Acute Lung Injury and ARDS

Posted by e-Medical PPT Saturday, October 1, 2011
Clinical Disorders Associated with the Development of ALI/ARDS
Direct insult
 Aspiration pneumonia
Less common
 Inhalation injury
 Pulmonary contusions
 Fat emboli
 Near drowning
 Reperfusion injury

Indirect insult
 Severe trauma
Less common
 Acute pancreatitis
 Cardiopulmonary bypass
 Transfusion-related TRALI
 Disseminated intravascular coagulation
 Head injury
 Drug overdose

Mortality from ARDS
ARDS mortality rates - 31% to 74%
The variability in the rates quoted is related to differences in the populations studied and in the precise definitions used.
The main causes of death are nonrespiratory causes (i.e., die with, rather than of, ARDS).
Respiratory failure has been reported as the cause of death in 9% to 16% of patients with ARDS.
Early deaths (within 72 hours) are caused by the underlying illness or injury, whereas late deaths are caused by sepsis or multiorgan dysfunction.
There is a controversy about the role of hypoxemia as a prognostic factor in adults. Nevertheless, in some studies, both Pao2/Fio2 ratio and Fio2 were variables independently associated to mortality.

One-year Outcomes in Survivors of the Acute Respiratory Distress Syndrome
Persistent functional limitation
Extrapulmonary diseases (primarily): Muscle wasting and weakness (corticosteroid-induced and critical-illness-associated myopathy) Entrapment neuropathy                                                
    Heterotopic ossification
Intrinsic pulmonary morbidity (5%): Bronchiolitis obliterans organizing pneumonia                                        
    Bronchiolitis obliterans

Ventilator-induced Lung Injury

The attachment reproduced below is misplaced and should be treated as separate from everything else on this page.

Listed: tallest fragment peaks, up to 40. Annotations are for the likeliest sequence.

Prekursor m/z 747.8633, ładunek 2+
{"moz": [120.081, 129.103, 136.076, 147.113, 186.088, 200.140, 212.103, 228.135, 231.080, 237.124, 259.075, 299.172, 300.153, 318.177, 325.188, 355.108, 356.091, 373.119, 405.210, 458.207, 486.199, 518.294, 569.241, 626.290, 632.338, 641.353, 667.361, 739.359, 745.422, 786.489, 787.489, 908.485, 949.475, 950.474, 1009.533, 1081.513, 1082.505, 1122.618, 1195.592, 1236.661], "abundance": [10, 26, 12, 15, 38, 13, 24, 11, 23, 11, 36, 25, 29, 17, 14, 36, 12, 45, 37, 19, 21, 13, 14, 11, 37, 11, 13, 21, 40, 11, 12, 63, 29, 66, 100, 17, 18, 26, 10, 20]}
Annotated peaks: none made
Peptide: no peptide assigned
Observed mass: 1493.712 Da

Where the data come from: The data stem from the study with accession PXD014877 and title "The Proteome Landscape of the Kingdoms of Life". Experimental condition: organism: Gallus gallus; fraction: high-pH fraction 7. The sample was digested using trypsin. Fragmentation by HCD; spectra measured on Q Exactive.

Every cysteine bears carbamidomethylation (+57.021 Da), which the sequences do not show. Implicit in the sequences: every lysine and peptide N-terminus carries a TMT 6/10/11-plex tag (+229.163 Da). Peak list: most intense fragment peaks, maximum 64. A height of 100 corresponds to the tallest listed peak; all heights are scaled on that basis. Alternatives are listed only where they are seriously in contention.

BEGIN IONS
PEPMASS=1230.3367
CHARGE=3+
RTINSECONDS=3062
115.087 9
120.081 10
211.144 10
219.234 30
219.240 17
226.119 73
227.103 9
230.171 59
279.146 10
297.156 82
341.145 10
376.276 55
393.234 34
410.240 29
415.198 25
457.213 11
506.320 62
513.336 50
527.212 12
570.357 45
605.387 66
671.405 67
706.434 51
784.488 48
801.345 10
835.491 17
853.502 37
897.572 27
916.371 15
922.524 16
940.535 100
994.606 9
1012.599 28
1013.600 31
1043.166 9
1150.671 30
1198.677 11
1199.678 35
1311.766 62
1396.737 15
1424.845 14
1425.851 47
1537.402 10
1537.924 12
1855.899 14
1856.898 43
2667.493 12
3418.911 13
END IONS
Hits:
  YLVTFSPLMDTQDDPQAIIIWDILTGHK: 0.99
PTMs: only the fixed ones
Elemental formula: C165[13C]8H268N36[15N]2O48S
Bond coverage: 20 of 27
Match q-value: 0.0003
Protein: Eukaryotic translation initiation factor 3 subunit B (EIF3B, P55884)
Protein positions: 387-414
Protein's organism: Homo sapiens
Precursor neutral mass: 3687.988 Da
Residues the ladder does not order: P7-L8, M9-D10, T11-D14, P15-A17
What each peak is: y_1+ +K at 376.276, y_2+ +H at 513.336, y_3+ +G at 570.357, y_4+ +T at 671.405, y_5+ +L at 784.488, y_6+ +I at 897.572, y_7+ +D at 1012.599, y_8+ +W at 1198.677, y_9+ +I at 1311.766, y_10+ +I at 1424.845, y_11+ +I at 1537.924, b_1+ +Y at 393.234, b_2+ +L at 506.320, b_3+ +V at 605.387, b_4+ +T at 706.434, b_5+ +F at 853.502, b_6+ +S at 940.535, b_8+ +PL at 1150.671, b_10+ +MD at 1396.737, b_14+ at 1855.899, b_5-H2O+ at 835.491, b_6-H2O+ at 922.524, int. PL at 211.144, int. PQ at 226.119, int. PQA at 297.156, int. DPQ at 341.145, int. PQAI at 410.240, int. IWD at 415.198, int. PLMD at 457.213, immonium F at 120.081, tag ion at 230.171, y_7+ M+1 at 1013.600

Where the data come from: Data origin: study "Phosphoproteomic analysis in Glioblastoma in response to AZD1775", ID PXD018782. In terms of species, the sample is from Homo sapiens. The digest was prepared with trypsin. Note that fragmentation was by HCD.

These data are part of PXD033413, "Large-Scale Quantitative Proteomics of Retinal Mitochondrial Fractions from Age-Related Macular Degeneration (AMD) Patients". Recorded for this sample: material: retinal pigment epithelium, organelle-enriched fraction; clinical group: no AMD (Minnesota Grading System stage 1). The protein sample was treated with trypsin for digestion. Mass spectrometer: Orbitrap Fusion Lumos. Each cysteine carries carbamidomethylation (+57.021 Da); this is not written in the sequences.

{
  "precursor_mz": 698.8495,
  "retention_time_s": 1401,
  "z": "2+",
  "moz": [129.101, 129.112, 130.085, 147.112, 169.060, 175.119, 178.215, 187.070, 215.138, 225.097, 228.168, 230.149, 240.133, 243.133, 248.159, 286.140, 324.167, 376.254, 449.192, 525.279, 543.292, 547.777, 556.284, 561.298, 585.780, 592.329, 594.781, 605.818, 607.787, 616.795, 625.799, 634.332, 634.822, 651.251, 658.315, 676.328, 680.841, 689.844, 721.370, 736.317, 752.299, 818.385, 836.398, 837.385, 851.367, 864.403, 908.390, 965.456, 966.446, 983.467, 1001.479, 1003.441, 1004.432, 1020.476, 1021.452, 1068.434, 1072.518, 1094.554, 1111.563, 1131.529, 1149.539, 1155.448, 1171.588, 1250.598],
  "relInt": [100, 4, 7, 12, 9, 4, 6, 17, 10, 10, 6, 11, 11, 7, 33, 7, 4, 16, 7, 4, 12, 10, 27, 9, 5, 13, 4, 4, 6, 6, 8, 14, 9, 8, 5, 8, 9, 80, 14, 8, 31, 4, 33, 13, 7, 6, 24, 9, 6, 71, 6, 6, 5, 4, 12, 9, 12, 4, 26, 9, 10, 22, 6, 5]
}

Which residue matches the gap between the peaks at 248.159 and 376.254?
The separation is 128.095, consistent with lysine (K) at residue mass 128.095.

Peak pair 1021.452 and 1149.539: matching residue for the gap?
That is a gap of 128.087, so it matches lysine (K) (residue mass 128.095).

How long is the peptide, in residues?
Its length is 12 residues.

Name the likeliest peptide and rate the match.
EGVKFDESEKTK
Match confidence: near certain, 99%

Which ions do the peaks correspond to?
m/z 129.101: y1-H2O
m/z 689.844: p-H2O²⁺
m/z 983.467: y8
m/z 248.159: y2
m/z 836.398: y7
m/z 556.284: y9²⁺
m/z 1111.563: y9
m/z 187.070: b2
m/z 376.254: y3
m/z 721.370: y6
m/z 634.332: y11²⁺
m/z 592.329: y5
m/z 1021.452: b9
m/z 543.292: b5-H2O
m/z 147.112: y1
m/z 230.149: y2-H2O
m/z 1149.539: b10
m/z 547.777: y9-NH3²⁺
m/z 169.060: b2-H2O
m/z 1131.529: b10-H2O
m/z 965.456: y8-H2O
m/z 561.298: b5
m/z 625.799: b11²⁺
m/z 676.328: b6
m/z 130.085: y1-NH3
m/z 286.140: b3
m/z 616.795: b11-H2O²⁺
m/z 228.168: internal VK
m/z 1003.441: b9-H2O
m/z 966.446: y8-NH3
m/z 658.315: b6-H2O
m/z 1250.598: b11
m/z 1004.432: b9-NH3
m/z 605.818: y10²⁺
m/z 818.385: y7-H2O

Three different pathologic entities:
High-permeability type pulmonary edema
Mechanical over-inflation/distortion of lung structures
Lung inflammation “Biotrauma”

High-permeability type pulmonary edema
Main causative factor:
    End-inspiratory lung volume >> peak inspiratory pressure “volutrauma more appropriate than barotrauma”
Mechanisms altering the alveolar-capillary barrier permeability during MV involve:
         -    Increased transmural vascular pressure
         -    Surfactant inactivation
         -    Mechanical distortion and disruption of endothelial cells
         -    Regional activation of inflammatory cells

Mechanical overinflation/distortion of lung structures
Emphysema-like lesions, lung cysts, and bronchiectasis
These lesions predominate in nondependent and caudal lung regions
The degree of overinflation is dependent on:
-    Tidal volume
-    Peak airway pressure
-    Duration of mechanical ventilation
-    Time exposed to an Fio2 > 0.6

Lung inflammation “biotrauma”
Lung overinflation or overstretching produces regional and systemic inflammatoryresponse that may generate or amplify multiple-system organ failure.
Factors converting the shear stress applied to an injured lung into regional and systemic inflammation are still incompletely elucidated but could include:
-    Repetitive opening and collapse of atelectatic lung units
-    Surfactant alterations
-    Loss of alveolo-capillary barrier function
-    Bacterial translocation
-    Overinflation of health lung regions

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